Are Lawn Products And Fertilizers Safe If You Have A Well?

Are Lawn Products And Fertilizers Safe If You Have A Well

With longer days and warm weather headed for Massachusetts, if you are anything like a majority of homeowners, you are eager to get outdoors, ready to plan your flower and vegetable gardens and restore your lawn after very gray, drab weather. You might even use herbicides, insecticides, and fertilizers in order to keep your garden free of weeds and bugs while keeping your lawns thriving and green. However, those chemicals that you put on the lawn may soak into the soil and might contaminate the groundwater as well.  

If you are relying on using well water at your house, you might be concerned and want to know whether it is safe to put lawn products and fertilizers on your yard. There are, fortunately, a number of different things that you can do to keep your gardens and yard healthy and thriving while your water is kept safe and clean.

How Groundwater Is Affected By Insecticides And Fertilizers

Herbicides, insecticides, and fertilizers affect groundwater mainly in two ways: they soak into the ground and then penetrate the water table, which is referred to lead, and also through runoff, where they are carried into streams or into well water directly by precipitation or excess water.

Leaching

As chemicals and fertilizer are put on grass and plants, they make their way into the soil. So whether they reach into the groundwater or not will depend on the following factors:  

Groundwater depth: In the state of Massachusetts, the depth of well water will vary from 20 feet up to several hundreds of feet in depth.

Soil conditions, like its makeup and texture. For example, coarse, loose soil enables water to travel more quickly and is not filtered as much before it reaches the water table.  

How persistent the chemical is: how long it will take to break down and degrade. Chemicals that slowly break down are much more likely to reach into the groundwater.

Solubility: how easy does the chemical break down or dissolve in water.

It is more likely that high soluble chemicals will reach groundwater.

Runoff

Runoff is more of a serious concern when you are dealing with lawn chemicals and fertilizers. If your yard has any type of slope, watering the lawn or rain may carry highly concentrated chemicals into streams that are nearby. In certain cases, they may run into your well directly, which can create situations that are quite dangerous.

Safely Using Fertilizers And Lawn Care Products When You Have A Well

Although it is natural to have concerns about using fertilizers and weed killers when your own a well, you can do it safely and keep safe well water on your property.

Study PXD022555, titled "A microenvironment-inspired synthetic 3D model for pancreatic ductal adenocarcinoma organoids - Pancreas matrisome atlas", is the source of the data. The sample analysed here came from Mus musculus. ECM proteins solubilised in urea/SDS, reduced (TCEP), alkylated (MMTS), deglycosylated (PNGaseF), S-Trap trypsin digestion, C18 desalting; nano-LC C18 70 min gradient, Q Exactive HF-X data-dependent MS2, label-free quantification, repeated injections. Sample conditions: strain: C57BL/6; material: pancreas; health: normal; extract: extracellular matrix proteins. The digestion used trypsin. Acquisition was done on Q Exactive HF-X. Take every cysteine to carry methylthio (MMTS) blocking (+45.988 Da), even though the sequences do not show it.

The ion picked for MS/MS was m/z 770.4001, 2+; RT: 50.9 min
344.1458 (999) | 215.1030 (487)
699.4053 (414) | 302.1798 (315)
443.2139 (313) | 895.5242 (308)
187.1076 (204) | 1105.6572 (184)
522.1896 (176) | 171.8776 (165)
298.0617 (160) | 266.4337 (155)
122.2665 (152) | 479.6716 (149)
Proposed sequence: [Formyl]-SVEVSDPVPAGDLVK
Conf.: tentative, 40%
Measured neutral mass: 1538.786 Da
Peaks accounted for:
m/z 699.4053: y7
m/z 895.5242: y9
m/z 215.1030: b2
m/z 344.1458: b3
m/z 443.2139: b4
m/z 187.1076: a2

Prevent Back Siphoning

Whenever you are spraying chemicals with a garden hose, if the pressure drops, a siphoning action occurs, which pulls water into the hose again, and that can pull chemicals into the water directly as well unless you place an anti-siphoning device on your hose. The same thing is true when a hose is used to fill a container or tank with chemicals contained in it. Be sure the nozzle on the hose is over the fill line so that backflow is prevented.

Carefully Follow The Label

Each fertilizer and pesticide should come with directions on how to properly use it, including how it should be handled, dilution ratios, and how to properly dispose of the excess. The EPA advises and approves those instructions with the prevention of contamination and safety in mind. Don’t use more than the amount that is recommended, since that can result in a higher chance of contamination, or it might damage your garden or lawn.

Keep a Safe Distance Away   

Spray, mix, and store herbicides, pesticides, and fertilizers as far away as possible from your well, and take care to avoid spraying or mixing uphill from any water source or well. The same thing is true for all wells, including unused ones, that might be located on your property.

Safe Storage And Disposal

Once you are finished using your lawn products, make sure to keep them covered and store them above the ground in order to prevent them from being able to leach into your soil and keep them away from pets and children. If you have any product leftover, don’t pour them into a stream or ditch or onto the ground. You could always share it with a friend or neighbor or take them to dispose of at a hazardous waste collection center.

Alternatives To Traditional Pesticides And Fertilizers  

If you want to feel confident that your water is being kept free of chemicals, then there are safe, environmentally options that you can consider that will keep a healthy garden and green lawn:

Keep your grass taller, around two or three inches, in order to prevent the growth of weeds.

Spray vinegar in order to kill grass and weeds from unwanted locations.

Use natural and organic solutions in place of herbicides and pesticides.

use a nitrogen-phosphorous-potassium or a 3-2-1 ratio.

Test The Well Water

If you aren’t sure whether your well water is safe or not, or you use chemicals on a regular basis, then the well water should be tested once every two years for volatile organic compounds (VOCs), nitrates, and heavy metals. It is recommended that pesticides be tested for once every fives years. However, if you use pesticides on a regular basis, you might want to test more often.

Call Your Well Water Specialist In Massachusetts

Here at Wells Inclusive, we completely understand how important it is to have clean, safe water for your family. To learn more about water testing and well inspection, please get in touch with us today!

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